Throughout his career, David has continued his work with nonprofit organizations dedicated to the arts on numerous pro bono matters, including assisting with incorporations and 501(c)(3) applications, working on mergers, advising on the choice of organizational entity and jurisdiction for entrepreneurs through the NYC Small Business Solutions incubator project and providing general contract advice.
In addition to the pro bono matters he handles personally, David acts as a catalyst for pro bono work for other transactional lawyers in the New York office by screening transactional pro bono matters, recruiting other attorneys to work on them and providing supervision.
David will donate his honorarium to the Robin Hood Foundation.
David B. Sherman (New York) has completed approximately 250 hours of pro bono work during his legal career, work that has allowed him to help people in need while gaining valuable, practical legal experience. During his time at Katten, David has performed pro bono work on a wide range of legal issues, including the protection and exploitation of intellectual property, student free speech and the First Amendment, and obtaining protective orders for domestic violence victims, for organizations including VOLS, NYC Business Solutions, the Anti-Defamation League, Dances Patrelle (a professional ballet company based in New York), the Courtroom Advocates Project, South Brooklyn Legal Services and the City of New York.
David also works as an administrator and advocate for the VOLS Microenterprise Project with NYC Business Solutions at the Science, Industry and Business Library of the New York Public Library. The goal of this project is to provide first-rate pro bono legal assistance to low-income microentrepreneurs, including providing one-on-one representation on business-related issues and intellectual property matters, and making group presentations on basic legal issues for start-up and small businesses.
Yvonne M. Perez-Zarraga (New York) has logged well over 300 hours of pro bono service throughout her legal career. Since joining the firm as a summer associate, Yvonne has participated in Katten’s South Brooklyn Legal Services program. Her work has included interviewing clients suffering from AIDS and preparing their estate planning and health care documents. She has also been active in the arts, working with the Riedel Dance Theater on incorporating and filing for 501(c)(3) status with the IRS, and advising the New York Philharmonic on the rules applying to charitable organizations in structuring corporate sponsorship deals.
In her most memorable pro bono case, Yvonne assisted the daughter of an elderly Hurricane Katrina victim in becoming appointed as her mother’s guardian. The elderly woman’s home was demolished by the hurricane, and as she was suffering from dementia, she needed the help of a guardian to collect FEMA benefits and other aid. Yvonne was able to get her daughter guardianship pursuant to Article 81 of the Mental Hygiene Law.
Yvonne is donating her honorarium to HELP From NYC, Inc., an organization that researches issues impacting impoverished communities across the globe. The organization coordinates with grassroots nonprofits to promote sustainable solutions that cater to the needs of local populations.
Boryana V. Zeitz (Los Angeles) has consistently been involved in pro bono service since joining Katten, averaging more than 150 hours of pro bono work per year for the past three years. Boryana runs the Public Counsel Adoption Program out of the Los Angeles office, through which attorneys assist low-income parents with the adoption of children from the foster care system. The attorneys of the Public Counsel Adoption Program help adopting families access adoption assistance benefits and any special services needed by the children, many of whom suffer from physical and emotional disabilities and need financial help to live functionally and comfortably. The Public Counsel Adoption Program is the largest pro bono project run continuously from the L.A. office, in terms of both the attorneys who volunteer their time and the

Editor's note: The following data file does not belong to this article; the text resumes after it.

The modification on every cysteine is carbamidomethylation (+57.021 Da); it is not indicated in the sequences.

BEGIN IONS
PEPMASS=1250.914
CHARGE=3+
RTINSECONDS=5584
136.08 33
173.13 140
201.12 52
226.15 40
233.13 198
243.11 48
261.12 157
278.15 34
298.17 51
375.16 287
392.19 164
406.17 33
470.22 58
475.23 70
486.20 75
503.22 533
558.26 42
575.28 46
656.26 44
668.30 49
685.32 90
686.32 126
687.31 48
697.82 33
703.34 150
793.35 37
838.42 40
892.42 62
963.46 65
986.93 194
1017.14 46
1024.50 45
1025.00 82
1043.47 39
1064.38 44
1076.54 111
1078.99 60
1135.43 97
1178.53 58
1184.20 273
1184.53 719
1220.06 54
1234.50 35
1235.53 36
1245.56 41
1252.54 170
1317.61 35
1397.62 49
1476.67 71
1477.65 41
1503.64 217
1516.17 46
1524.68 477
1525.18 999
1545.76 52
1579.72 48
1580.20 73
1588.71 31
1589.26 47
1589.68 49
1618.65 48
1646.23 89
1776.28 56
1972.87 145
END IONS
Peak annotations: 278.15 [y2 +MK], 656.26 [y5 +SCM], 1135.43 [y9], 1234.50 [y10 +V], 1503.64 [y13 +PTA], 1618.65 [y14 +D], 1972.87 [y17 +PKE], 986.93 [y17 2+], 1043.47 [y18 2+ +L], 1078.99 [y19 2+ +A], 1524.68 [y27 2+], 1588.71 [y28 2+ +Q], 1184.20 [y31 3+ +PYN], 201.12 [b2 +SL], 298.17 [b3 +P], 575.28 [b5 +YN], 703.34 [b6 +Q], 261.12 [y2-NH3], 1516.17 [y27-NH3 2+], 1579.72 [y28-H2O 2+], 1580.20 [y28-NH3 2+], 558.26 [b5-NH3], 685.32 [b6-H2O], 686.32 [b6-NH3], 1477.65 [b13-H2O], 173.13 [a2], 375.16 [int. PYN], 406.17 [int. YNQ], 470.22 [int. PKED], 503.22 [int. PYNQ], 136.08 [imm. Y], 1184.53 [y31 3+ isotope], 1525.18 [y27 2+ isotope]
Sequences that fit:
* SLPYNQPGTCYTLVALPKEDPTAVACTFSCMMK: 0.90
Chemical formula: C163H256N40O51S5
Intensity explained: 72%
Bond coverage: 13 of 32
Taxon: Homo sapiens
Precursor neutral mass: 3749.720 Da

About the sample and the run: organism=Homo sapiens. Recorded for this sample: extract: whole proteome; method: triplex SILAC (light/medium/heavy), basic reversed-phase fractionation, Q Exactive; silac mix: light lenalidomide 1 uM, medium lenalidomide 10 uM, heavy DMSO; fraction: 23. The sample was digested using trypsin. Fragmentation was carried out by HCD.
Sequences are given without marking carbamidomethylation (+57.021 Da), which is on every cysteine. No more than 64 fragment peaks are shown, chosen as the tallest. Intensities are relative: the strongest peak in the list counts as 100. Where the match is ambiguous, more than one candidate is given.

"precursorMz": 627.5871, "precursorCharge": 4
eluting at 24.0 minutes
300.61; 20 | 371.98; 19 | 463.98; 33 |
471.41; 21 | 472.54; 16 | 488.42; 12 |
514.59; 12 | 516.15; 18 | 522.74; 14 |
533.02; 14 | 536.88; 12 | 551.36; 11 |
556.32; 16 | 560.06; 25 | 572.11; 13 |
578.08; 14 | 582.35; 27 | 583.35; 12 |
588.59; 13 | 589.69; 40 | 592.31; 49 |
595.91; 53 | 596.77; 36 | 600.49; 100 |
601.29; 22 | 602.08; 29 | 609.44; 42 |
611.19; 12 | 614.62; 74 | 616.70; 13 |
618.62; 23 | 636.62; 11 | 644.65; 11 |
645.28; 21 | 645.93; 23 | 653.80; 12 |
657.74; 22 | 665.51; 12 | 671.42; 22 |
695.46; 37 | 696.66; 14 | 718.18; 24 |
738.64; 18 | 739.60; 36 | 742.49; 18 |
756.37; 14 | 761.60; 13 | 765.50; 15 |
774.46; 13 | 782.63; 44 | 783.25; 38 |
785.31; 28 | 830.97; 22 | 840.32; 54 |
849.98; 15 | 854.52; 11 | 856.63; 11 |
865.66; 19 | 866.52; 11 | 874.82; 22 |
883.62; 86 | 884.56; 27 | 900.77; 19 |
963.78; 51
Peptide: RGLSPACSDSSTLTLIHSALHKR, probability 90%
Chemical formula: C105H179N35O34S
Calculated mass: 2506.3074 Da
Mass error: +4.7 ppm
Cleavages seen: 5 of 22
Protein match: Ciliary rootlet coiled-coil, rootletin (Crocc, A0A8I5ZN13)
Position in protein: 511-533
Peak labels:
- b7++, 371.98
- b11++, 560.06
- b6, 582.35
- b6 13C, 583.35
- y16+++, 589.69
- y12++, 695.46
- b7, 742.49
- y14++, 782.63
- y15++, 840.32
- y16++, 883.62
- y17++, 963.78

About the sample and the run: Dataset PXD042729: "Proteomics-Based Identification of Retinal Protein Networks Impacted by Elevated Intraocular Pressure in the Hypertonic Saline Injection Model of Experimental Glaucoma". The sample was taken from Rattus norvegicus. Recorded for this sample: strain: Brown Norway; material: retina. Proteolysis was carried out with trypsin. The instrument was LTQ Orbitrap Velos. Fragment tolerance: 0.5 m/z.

pro bono clients served. Boryana also serves as a guardian ad litem for four foster children in a lawsuit against various entities and has assisted special needs individuals on numerous matters.
In addition to her work with children in foster care, Boryana has assisted in the creation of several nonprofits, including Collegiate Animal Trust, Madhouse Inc., Street Kid Support and Dog Beach Now, and continues to advise these groups.
Boryana was also a recipient of Katten’s 2007 Pro Bono Service Award. She is donating her honorarium to Dog Beach Now.
Christopher A. Hicks (Charlotte) has demonstrated a consistent commitment to pro bono service since joining the firm in 1999, averaging nearly 100 hours of pro bono work each year. Chris became involved in pro bono through his work providing legal services to the elderly and has worked on issues ranging from landlord-tenant disputes and estate matters to the cleanup of environmental contamination. He has also been active in protecting the elderly from fraud. In one of the most important cases Chris has worked on, he successfully represented an elderly British national whose daughter brought her to the United States and placed her in an Alzheimer’s ward, although the woman was not sick with the disease. The woman’s daughter then used power of attorney to sell her mother’s home.
In addition to his work with the elderly, Chris has represented a number of people and organizations in need of legal assistance. He represented the family of a child with autism and other special needs in a dispute with his school system over appropriate education, has represented various nonprofit youth organizations, and has assisted with election protection.
Chris will donate his honorarium to the Muscular Dystrophy Association.
Katten has a long-term commitment to helping the poor, the powerless and the disenfranchised obtain first-rate representation without charge. Attorneys and other legal professionals give their time, resources and talent to serve individuals and organizations in need, to engage in important national litigation, and to partner with local legal service providers to ensure access to the justice system. Our pro bono program includes litigation, both on behalf of individuals and groups, in matters of housing and public accommodations discrimination, civil liberties, immigration, criminal defense, prisoners’ rights and consumer matters. We also perform transactional work in such areas as corporate and tax assistance for nonprofit organizations, intellectual property law, employee benefits and international trade law.